For nearly 30 years, Sunrise Country Market filled the bellies and quenched the thirst of tourists and mountain bike riders who were heading up and down Haleakala.
But after Wednesday, tourists and a handful of residents will need to go elsewhere for their sandwiches, wraps, drinks, protea and made-on-Maui souvenirs because the store along Haleakala Highway will close its doors. The fate of the less than 3-acre farm nearby, which is still producing a small amount of protea will be determined later.
"It was never meant to be permanent, so after 30 years, I think it's a good run," said John Hirashima, one of the property owners of the quaint country market.
Though melancholy over the impending closure of their Kula store, Sunrise Country Market staffers Rose Wood (from left), Henrietta Chong, Manager Kathryn Smith and Ruth Goodfellow share a laugh Friday.
The Maui News / MATTHEW THAYER photo
Hirashima said that the store was established in 1983 to supplement the family's nearby flower farm business while it went through some tough times.
"It's done exactly what it's meant to do," he said.
Henrietta Chong, a store employee for 20 years, will leave with a heavy heart.
"It's really sad," she said, noting this is another mom-and-pop shop that will fade.
Chong said her customers, which range from tour bus drivers to bike tour guides,
are wondering where they are going to take their customers who grab a bite to eat and sit on the store's picnic tables outside.
" 'Where are we going to go? What are we going to do?' " Chong said she's been asked.
"We have the same bus drivers coming all the time," she added.
"This is a really quiet place. It's country, and it's peaceful up here. It's just a peaceful place to be."
Phil Feliciano, owner of Cruiser Phil's Volcano Riders, a bike tour company, said that he will miss the place.
"I'm sad, I'm really sad that the whole thing is going away."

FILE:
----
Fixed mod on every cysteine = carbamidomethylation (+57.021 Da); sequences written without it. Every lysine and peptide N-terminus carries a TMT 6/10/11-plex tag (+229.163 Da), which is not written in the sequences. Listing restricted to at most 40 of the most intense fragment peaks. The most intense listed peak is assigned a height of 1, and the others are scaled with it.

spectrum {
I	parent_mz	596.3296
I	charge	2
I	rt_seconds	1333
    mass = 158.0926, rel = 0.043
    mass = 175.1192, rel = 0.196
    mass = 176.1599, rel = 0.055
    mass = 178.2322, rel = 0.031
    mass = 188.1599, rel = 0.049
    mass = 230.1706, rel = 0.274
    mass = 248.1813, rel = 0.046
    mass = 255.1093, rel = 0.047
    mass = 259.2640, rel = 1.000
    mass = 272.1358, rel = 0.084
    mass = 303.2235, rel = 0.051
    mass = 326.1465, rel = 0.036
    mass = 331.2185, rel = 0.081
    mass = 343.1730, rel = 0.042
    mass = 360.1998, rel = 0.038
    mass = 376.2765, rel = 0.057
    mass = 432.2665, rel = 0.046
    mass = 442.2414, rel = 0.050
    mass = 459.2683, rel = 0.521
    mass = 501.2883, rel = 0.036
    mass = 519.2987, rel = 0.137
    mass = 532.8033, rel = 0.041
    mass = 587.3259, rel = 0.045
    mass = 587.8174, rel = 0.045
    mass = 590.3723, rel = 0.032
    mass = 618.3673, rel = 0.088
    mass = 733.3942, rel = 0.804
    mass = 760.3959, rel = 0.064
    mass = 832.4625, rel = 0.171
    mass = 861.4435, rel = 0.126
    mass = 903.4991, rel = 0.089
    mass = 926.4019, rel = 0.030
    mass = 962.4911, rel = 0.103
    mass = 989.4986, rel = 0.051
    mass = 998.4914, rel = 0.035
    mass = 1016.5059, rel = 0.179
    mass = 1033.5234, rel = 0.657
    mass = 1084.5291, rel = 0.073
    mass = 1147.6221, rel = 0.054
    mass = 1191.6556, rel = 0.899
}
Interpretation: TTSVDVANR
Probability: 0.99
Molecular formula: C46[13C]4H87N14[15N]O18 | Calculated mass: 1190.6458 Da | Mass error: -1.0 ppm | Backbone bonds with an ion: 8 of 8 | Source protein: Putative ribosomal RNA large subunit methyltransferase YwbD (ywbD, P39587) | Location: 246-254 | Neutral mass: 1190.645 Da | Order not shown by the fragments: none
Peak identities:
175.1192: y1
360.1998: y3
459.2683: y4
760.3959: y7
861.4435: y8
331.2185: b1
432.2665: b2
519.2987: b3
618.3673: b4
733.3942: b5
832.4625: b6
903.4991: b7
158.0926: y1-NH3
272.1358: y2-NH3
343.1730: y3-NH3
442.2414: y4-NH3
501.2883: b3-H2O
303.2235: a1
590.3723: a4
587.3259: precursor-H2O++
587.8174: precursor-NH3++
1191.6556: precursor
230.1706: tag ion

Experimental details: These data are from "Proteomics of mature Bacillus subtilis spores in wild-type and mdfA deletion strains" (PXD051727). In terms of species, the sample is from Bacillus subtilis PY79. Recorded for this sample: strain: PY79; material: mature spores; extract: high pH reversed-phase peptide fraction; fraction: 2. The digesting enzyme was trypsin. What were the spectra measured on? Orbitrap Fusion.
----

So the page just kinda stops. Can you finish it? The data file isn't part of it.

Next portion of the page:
Feliciano said that his company periodically stopped at the market and farm, where his customers could walk through the protea farm and learn about the flowers as well as get a drink or bite to eat.
Hirashima said he and his wife, Marilynn, felt it was time to take life easier, now that John Hirashima is 69.
Actually, the Hirashimas started to pull back on their business responsibilities eight years ago when they entered into a management agreement with Doug and Kathryn Smith, who have been managing the operation. Hirashima said both they and the Smiths decided to end the store's run.
Hirashima said he also decided to close at the store at the end of June because it's the end of the county's fiscal year and by next month he would need to go back to the county for a special use permit and a conditional use permit because the area is not zoned for their business.
Hirashima said the Maui Planning Commission and County Council have been very supportive of their business and getting permits was not a factor in their decision to close.
Hirashima recalls that establishing the 1,000-square-foot store in 1983 worked out well because they could sell their protea at the store.
He said the 1990s was the peak of his flower business because using mail orders for protea gift boxes was a hit.
John Hirashima ran the farm and oversaw the packing and shipping of proteas while Marilynn ran the store and flower sales.
After the sales of protea gift boxes peaked in the 1990s, John Hirashima said it slowed down.
And even before they let go of managing the store and farm, Hirashima stopped planting his protea.
The property used to belong to his parents, but now it belongs to Hirashima and his siblings.
The Hirashimas will still keep busy as active members of the Kula community and St. John's Episcopal Church.
* Melissa Tanji can be reached at email@example.com.